European recognition of Palestine state sparks concerns of economic fallout with Israel

Diplomatic row with Spain, Ireland and Norway would feed anti-Israeli sentiments in Europe, analyst says

Irish Foreign Minister Michael Martin, Spanish Foreign Minister Jose Manuel Albares and Norway's Foreign Minister Espen Barth speak during a press conference on the recognition of Palestinian statehood in Brussels on Monday.  EPA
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Israel is unlikely to break off economic ties with Norway, Spain and Ireland over their recognition of a Palestinian state on Tuesday, although more restrictive business activity and a snowball effect among countries in the EU is seen as a growing possibility, experts say.

On Tuesday, the three countries formally recognised the state of Palestine in a move intended to end the Israel-Gaza war and help find a two-state solution to the conflict.

Spain and Ireland are EU members and while Norway is not, it is associated with the bloc through its membership of the European Economic Area.

In response to the decision by Madrid, Dublin and Oslo, Israel recalled its ambassadors and accused the countries of siding with Hamas and its backer Iran.

“The overall position of Ireland-Spain-Norway to Israel is minimal economically, the links are very small, but would be of impact as others could be following suit too,” Cyril Widdershoven, analyst at Hilltower Resource Advisors, told The National.

“As always in EU, if one sheep is crossing the street, the others will follow.”

Slovenia and Malta have signalled they will soon sign a joint declaration with Spain, Ireland and Norway.

Last week, Slovenian Prime Minister Robert Golob said that “the more countries that join us, the greater will be our leverage over both sides to achieve a truce and the release of hostages”.

More than 140 countries recognise Palestine, but most western powers – such as the US, UK and Germany – do not.

On Tuesday, EU foreign ministers agreed to call a bilateral council meeting with Israel to discuss the country's compliance with its human rights obligations under the EU-Israel Association Agreement.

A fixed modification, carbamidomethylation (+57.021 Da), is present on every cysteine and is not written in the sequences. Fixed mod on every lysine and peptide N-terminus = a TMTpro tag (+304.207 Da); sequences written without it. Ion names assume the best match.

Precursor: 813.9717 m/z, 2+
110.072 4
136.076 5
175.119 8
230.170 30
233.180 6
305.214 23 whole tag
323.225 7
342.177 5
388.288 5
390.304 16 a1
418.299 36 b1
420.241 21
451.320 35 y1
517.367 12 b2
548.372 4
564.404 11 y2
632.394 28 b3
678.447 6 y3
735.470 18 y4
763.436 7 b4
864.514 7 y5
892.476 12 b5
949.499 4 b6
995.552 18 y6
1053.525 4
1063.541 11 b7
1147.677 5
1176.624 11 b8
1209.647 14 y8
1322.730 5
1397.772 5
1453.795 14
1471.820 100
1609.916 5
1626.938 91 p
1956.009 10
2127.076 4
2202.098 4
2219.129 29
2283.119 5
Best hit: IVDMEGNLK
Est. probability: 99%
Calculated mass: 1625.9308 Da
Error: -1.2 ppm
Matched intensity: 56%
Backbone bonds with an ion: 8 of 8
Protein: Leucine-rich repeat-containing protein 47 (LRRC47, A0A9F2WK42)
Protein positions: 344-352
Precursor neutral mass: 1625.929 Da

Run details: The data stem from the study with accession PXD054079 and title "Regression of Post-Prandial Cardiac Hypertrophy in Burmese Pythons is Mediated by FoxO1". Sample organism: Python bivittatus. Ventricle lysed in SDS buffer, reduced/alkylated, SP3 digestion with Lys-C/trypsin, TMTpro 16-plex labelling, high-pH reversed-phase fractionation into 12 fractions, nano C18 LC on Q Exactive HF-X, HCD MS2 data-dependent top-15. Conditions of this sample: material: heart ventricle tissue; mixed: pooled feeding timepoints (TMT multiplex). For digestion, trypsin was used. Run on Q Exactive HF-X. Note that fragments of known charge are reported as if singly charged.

This agreement aims to provide a legal and institutional framework for political dialogue and economic co-operation between the EU and Israel.

The compliance request followed a strike on an Israeli-designated “safe area” in the city of Rafah in southern Gaza on Sunday night, in which at least 45 people were killed. Since then, scores of civilians have been killed in subsequent strikes.

While the International Court of Justice, the UN's highest court, has issued a ruling ordering Israel to halt its military offensive against Rafah, Israeli tanks were reported in central Rafah on Tuesday.

Israel's bilateral ties with Norway, Spain and Ireland will be significantly strained, but economic relations are expected to remain unaffected for now, Mr Widdershoven said.

“Israel will not break off relations at all, as they need the Europeans still. A diplomatic row with some European countries right now will give food to anti-Israeli sentiments inside of the EU,” he added.

But Mr Widdershoven said Israel believes elections for the European Parliament on June 6 could change the political landscape in its favour.

Nearly 400 million EU citizens will vote to elect members of the European Parliament amid growing support for far-right parties in some countries.

“Government shifts, particularly towards the right, could alter political stances and potentially impact future relations,” said Ilan Alon, dean of the school of economics at the College of Management Academic Studies, Israel.

“Changes in the EU – such as in the Netherlands – further influence these dynamics, suggesting that the long-term impact will depend on future political developments and the resilience of established trade relations,” Mr Alon told The National.